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  • Can J Infect Dis Med Microbiol Vol 25 No 5 September/October 2014 257

    MS Figueira, LA S, AS Vasconcelos, et al. Nutritional supplementation with the mushroom Agaricus sylvaticus reduces oxidative stress in children with HIV. Can j Infect Dis Med Microbiol 2014;25(5):257-264.

    BACKGROUND: The involvement of free radicals and oxidative stress in HIV infection has been extensively studied, and the benefits of antioxidant supplementation in animal studies have been demon-strated. However, few studies have demonstrated a benefit in clinical studies. OBjECTIVE: To verify the effects of dietary supplementation with Agaricus sylvaticus, a mushroom rich in antioxidants, on the oxidative profile of children born with HIV undergoing antiretroviral therapy.DESIGN: The sample included 24 children (both boys and girls)between two and eight years of age, of whom 10 were HIV positive and received supplementation with Agaricus sylvaticus for a three-month period, and 14 were HIV negative and received no supplementation. At the beginning and conclusion of the study, thiobarbituric acid-reactive substances (TBARS), nitrite and nitrate (NN), Trolox equivalent antioxidant capacity, and the antioxidant capacity of inhi-bition of diphenyl-picrilhidrazil (DPPH) free radicals were analyzed.RESULTS: Before supplementation, significantly higher values of TBARS and NN, but decreased values of DPPH, were observed in infected subjects when compared with HIV-negative subjects. After supplementation, a reduction of TBARS and NN values and an increase in DPPH and Trolox equivalent antioxidant capacity values were observed in HIV-positive subjects.CONCLUSIONS: The results of the present study suggest the involvement of oxidative stress in HIV infection, with the participa-tion of NN synthesis. Additionally, supplementation reversed oxida-tive alterations and improved antioxidant defense in infected individuals, and may become a complementary strategy in the treat-ment of these patients.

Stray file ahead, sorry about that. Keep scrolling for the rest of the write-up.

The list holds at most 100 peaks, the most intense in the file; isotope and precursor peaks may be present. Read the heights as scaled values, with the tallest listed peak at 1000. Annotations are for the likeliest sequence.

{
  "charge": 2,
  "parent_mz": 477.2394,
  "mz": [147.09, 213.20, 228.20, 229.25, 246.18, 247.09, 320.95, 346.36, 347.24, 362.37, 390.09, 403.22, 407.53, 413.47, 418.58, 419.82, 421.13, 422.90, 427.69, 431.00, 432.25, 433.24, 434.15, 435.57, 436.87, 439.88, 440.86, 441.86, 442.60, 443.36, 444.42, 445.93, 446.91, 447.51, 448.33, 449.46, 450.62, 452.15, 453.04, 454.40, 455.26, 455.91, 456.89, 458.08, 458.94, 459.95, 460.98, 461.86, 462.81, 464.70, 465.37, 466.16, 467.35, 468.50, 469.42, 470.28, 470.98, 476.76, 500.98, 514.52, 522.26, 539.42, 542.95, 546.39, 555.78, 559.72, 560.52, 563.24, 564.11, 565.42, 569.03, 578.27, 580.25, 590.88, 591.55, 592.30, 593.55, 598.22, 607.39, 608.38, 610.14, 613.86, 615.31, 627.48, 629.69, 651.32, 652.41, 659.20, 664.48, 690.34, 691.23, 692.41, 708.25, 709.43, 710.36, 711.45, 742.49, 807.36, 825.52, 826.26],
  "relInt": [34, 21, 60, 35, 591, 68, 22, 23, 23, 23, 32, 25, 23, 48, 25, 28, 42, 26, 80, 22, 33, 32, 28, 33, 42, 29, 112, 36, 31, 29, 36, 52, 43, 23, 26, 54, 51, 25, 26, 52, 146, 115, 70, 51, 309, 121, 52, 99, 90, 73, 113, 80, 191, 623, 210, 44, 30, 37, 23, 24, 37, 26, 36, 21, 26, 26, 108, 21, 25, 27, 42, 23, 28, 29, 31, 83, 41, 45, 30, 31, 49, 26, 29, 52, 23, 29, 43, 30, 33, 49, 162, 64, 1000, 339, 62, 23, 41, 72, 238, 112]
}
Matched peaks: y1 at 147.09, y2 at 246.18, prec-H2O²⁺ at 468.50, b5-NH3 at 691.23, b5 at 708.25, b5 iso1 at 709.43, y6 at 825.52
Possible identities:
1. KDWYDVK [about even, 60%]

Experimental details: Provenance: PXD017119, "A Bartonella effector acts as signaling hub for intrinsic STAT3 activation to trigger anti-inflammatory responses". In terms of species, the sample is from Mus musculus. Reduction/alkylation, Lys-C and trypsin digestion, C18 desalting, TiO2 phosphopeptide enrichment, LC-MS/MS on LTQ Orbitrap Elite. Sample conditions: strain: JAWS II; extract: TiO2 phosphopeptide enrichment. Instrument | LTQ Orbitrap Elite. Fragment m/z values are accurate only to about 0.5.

Key Words: Agaricus sylvaticus; Antioxidants; Antiretroviral therapy; Children; HIV; Oxidative stress

    Des supplments alimentaires contenant le champignon Agaricus sylvaticus renversent le stress oxydatif chez des enfants atteints du VIH

    HISTORIQUE : Lactivit des radicaux libres et du stress oxydatif dans linfection par le VIH a fait lobjet de nombreuses tudes, et les bien-faits des supplments dantioxydants ont t dmontrs dans des tudes sur des animaux. Cependant, peu dtudes en ont confirm les avan-tages dans des tudes cliniques.OBjECTIF : Vrifier les effets de supplments alimentaires contenant de lAgaricus sylvaticus, un champignon riche en antioxydants, sur le profil oxydatif des enfants ns avec le VIH sous thrapie antirtrovi-rale.MTHODOLOGIE : Lchantillon se composait de 24 enfants (gar-ons et filles) de deux huit ans, dont dix taient positifs au VIH et ont reu des supplments dAgaricus sylvaticus pendant trois mois, et 14 taient ngatifs au VIH est nont pas reu de supplments. Au dbut et la fin de ltude, les chercheurs ont analys les substances ractives lacide thio-barbiturique (SRATB), les nitrites et les nitrates (NN), la capacit antioxydante en quivalent Trolox et la capacit antioxy-dante de linhibition des radicaux libres diphnyl-picrylhydrazyl (DPPH).RSULTATS : Avant la prise de supplments, les sujets infects prsentaient des valeurs considrablement plus leves de SRATB et de NN, mais plus faibles de DPPH, que les sujets ngatifs au VIH. Aprs la prise de supplments, les valeurs de SRATB et de NN diminuaient tandis que celles de DPPH et de la capacit antioxydante en quivalent Trolox augmentaient chez les sujets positifs au VIH.CONCLUSIONS : Daprs les rsultats de la prsente tude, le stress oxydatif est actif dans linfection par le VIH, avec la participation de la synthse des NN. De plus, des supplments renversaient les altra-tions oxydatives et accroissaient la dfense assure par les antioxydants chez les sujets infects. De tels supplments pourraient devenir une stratgie complmentaire au traitement.

    nutritional supplementation with the mushroom Agaricus sylvaticus reduces oxidative stress

    in children with HivMarcela S Figueira MSc1, Luana A S MSc1, Amanda S Vasconcelos DSc1, Danilo R Moreira DSc1, Paula SOC Laurindo MSc1, Danielle RG Ribeiro BSc1, Rogrio S Santos BSc1, Paulo Guzzo MD2,

    Maria F Dolabela PhD3, Sandro Percario PhD DSc1

    1Oxidative Stress Research Laboratory Institute of Biological Sciences Federal University of Para; 2Specialized Reference Unit for Maternal & Adolescent Children (URE MIA); 3Pharmacy Faculty, Institute of Health Sciences, Federal University of Para Belm, Par, Brazil